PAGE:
Secretary of State Robert Lansing to United States Ambassador to Japan Roland S. Morris
S E C R E T.
M E M O R A N D U M.
September 30, 1918.
The text that follows is a copy of a telegram sent by the State Department of the United States to Ambassador Morris at Vladivostok in reply to a cablegram from him urging that assistance be given to the Czechs in European Russia and has been transmitted to Commander, U. S. Naval Forces Operating in European Waters by the Navy Department for his information, as to the United States’ policy in Russia and with directions to transmit to the U. S. S. OLYMPIA such parts as may be pertinent. The Navy Department directs that the contents of this message be not divulged to other Governments:
TEXT OF MESSAGE.
1. Your suggestion that General Graves establish himself at Omsk or any other point in the far interior must be disapproved because, strong as our sympathy constrains us to every possible sacrifice to keep the country on the Volga front out of the hands of the merciless Red Guards, it is the unqualified judgment of our military authorities that to attempt military activities West of the Urals is to attempt the impossible. We mean to send all available supplies that we can spare from the Western Front as fast as possible for the use of the Czecho-Slovak Forces but we cannot undertake to send them west of the Urals.
2. So far as our cooperation is concerned we must frankly say that the Czech Force should retire to the Eastern side of the Urals to some point at which they will be certain to have access to supplies sent from the East, preferably where they will be in a position to make it impossible for the Germans to draw supplies of any kind from Western Siberia but in any case where they can make themselves secure against attack.
3. With the deepest regret, but with perfect realization of compelling facts, we must, in frankness, say that our assistance cannot be given in the carrying out of any other program. All that some in authority expected to happen upon the sending of Allied and American troops to the Northern port has failed of realization. This Government cannot cooperate in an effort to establish lines of operation and defense through from Siberia to Archangel.
4. However, we are giving General Graves authority to establish his Headquarters as some such place as Harbin, provided the Chinese Government interpose no objection, so that he can be in touch with an open port during the winter and can make the best use of his force to carry out the plans for safeguarding the rear of the Czecho-Slovaks. We have asked the Chinese Government if there would be any objection to this plan. Peking, will be directed to advise you of the answer.
5. You may use the foregoing information as you think best in advising those in authority over Civil and Military matters representing other Governments at Vladivostok.
6. Treat in the strictest confidence the following:
We have no sympathy with the idea and purposes of the Allies regarding military movements in Siberia and on the Volga front. We do not think they are practical or that they are based upon good military judgment. Therefore, while we have not stated that we do not care to set the limit of the actions or to define the policy of our associates, at this time we are not prepared and it is not our intention to follow their path and it is not our desire that our representative be influenced by their continual representations as to facts and plans for action which seem to us imaginary and impossible. Instruct the Military, Naval and Civil authorities representing the United States Government there that they are expected to be guided wholly and absolutely by the policy of this Government as it is here expressed notwithstanding any pressure to the contrary.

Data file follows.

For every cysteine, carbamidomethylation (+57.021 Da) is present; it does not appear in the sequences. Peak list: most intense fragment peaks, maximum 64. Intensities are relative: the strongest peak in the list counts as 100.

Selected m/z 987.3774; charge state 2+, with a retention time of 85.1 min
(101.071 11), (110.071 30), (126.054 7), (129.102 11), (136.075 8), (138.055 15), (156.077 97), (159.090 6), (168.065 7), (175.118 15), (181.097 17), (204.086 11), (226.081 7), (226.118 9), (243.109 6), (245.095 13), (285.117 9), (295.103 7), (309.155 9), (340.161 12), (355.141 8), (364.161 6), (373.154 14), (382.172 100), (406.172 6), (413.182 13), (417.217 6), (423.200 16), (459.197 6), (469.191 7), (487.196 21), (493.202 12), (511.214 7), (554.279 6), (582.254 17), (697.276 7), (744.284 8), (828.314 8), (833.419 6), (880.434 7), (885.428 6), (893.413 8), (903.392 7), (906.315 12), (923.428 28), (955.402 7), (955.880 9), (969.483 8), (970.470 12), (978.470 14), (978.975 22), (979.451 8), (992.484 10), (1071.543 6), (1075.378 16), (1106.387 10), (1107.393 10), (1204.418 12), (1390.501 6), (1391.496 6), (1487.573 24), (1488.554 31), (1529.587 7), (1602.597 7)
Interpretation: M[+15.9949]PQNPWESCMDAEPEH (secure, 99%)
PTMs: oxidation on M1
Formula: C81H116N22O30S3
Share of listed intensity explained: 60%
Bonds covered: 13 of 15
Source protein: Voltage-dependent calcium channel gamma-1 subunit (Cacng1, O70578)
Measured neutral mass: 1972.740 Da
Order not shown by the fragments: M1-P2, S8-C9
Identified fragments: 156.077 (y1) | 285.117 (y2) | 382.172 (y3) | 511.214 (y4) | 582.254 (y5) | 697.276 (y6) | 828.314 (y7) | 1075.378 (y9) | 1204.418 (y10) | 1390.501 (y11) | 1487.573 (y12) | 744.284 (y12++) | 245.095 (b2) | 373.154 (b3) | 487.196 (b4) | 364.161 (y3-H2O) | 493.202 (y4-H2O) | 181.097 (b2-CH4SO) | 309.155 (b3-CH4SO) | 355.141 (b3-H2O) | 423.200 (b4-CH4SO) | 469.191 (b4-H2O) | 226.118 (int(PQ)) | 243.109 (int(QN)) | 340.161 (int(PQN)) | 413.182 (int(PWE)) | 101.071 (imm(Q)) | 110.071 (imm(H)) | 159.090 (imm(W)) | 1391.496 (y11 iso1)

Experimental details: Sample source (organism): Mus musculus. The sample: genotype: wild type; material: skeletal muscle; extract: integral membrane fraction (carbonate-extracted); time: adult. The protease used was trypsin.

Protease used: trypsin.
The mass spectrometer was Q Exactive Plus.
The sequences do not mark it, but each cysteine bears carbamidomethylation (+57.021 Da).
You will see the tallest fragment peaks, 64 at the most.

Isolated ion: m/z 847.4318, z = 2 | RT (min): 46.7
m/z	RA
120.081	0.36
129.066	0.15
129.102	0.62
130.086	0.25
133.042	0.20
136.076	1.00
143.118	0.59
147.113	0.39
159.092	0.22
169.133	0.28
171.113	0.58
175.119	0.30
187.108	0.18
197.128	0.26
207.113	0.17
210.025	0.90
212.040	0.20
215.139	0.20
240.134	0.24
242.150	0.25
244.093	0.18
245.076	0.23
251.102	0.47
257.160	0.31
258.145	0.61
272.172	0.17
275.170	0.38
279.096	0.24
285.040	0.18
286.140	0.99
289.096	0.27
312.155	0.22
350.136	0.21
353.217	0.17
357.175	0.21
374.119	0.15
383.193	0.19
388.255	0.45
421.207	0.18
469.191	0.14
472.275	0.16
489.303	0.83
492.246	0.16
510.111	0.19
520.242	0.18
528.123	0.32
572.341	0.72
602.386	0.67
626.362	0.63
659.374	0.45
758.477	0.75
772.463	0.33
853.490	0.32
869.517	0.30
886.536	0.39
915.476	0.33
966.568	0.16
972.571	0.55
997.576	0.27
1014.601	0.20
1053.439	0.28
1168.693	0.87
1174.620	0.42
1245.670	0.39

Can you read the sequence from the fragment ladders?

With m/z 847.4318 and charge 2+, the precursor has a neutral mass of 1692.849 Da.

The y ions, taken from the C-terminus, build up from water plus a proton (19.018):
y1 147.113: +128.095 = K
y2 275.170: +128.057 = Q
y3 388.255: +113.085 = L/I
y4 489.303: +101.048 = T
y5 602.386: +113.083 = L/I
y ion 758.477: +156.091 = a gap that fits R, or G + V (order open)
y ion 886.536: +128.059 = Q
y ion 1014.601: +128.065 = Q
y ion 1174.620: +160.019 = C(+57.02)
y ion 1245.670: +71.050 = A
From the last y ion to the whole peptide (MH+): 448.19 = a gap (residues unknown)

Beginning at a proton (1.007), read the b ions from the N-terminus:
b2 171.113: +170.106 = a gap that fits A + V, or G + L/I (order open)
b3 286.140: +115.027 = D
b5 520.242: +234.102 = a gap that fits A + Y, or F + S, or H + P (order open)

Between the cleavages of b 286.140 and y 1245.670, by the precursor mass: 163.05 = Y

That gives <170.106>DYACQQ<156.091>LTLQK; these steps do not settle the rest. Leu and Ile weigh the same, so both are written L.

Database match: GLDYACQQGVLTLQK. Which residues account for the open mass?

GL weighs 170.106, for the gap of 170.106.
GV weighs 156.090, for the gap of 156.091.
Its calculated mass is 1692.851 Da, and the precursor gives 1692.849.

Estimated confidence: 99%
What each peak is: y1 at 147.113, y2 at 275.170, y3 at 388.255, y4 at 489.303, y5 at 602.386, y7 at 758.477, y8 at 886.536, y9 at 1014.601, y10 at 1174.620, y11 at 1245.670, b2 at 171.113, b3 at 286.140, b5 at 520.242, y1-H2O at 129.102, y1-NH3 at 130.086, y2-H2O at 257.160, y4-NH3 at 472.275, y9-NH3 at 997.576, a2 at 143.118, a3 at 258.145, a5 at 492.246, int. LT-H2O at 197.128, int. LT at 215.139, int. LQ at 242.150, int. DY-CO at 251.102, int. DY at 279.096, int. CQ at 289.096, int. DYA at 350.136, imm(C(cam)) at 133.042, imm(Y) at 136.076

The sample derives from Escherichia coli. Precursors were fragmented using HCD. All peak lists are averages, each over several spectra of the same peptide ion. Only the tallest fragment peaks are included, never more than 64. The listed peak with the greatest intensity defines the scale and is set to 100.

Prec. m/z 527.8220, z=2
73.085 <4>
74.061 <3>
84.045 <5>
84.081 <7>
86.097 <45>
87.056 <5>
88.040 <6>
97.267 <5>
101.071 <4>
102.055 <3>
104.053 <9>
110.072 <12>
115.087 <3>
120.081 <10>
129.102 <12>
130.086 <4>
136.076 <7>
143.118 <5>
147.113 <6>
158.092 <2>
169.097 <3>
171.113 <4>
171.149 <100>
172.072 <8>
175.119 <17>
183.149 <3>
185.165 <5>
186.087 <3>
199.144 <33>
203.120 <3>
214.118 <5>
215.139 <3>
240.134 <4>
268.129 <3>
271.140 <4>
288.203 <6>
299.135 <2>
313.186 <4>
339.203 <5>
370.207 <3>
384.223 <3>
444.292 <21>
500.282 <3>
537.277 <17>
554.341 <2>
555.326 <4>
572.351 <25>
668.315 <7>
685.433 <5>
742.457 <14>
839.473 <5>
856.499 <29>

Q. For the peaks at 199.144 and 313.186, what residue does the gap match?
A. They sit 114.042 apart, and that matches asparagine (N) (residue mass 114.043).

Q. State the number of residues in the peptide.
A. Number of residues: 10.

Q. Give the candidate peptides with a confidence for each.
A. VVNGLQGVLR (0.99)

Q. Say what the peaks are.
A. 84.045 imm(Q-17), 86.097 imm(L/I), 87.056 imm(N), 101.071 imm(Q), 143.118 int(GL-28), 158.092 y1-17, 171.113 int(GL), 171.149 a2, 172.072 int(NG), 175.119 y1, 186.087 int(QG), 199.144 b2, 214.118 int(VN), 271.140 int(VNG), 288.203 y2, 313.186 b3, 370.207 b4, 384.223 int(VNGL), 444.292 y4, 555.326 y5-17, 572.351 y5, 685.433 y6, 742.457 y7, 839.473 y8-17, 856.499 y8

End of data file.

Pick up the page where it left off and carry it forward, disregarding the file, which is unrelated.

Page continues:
7. For your information there follows the text of a cable I am to-day sending to Mr. Francis at Archangel and which with the first part of this telegram is being sent to London, Paris, Rome Tokyo and Peking, for information of the Governments of those places:
“As it is, in the opinion of the Government of the United States, plain that no gathering of any effective force by the Russians is to be hoped for, we shall insist with the other Governments so far as our cooperation is concerned that all military efforts in Northern Russia be given up except the guarding of the ports themselves and as much of the country round them as may develop threatening conditions. We will of course do our utmost to send supplies but cannot undertake general relief, and must presently of course be cut off from Archangel by the ice and able only to go to Murmansk. You are advised that no more American troops will be sent to the Northern ports”.
8. The course which you have followed is most earnestly commended. It has the entire admiration of the President who has characterized it as being thoroughly American. I highly approve of your actions. They have been very consistent and have been guided by a very sound judgment exercised under the most trying and complicated circumstances. This course which the Government of the United States is following is not the course of our free choise but that of stern necessity. Circumstances in European Russia which have thrown the country into one of the saddest periods recorded in all history, and our separation from the scenes of bloodshed and anarchy by the intervening hostile territory render any effort which this Government could make to bring succor to the distressed people of Russia inadequate and impracticable. We are constrained consequently to come to a decision which this message will convey to you.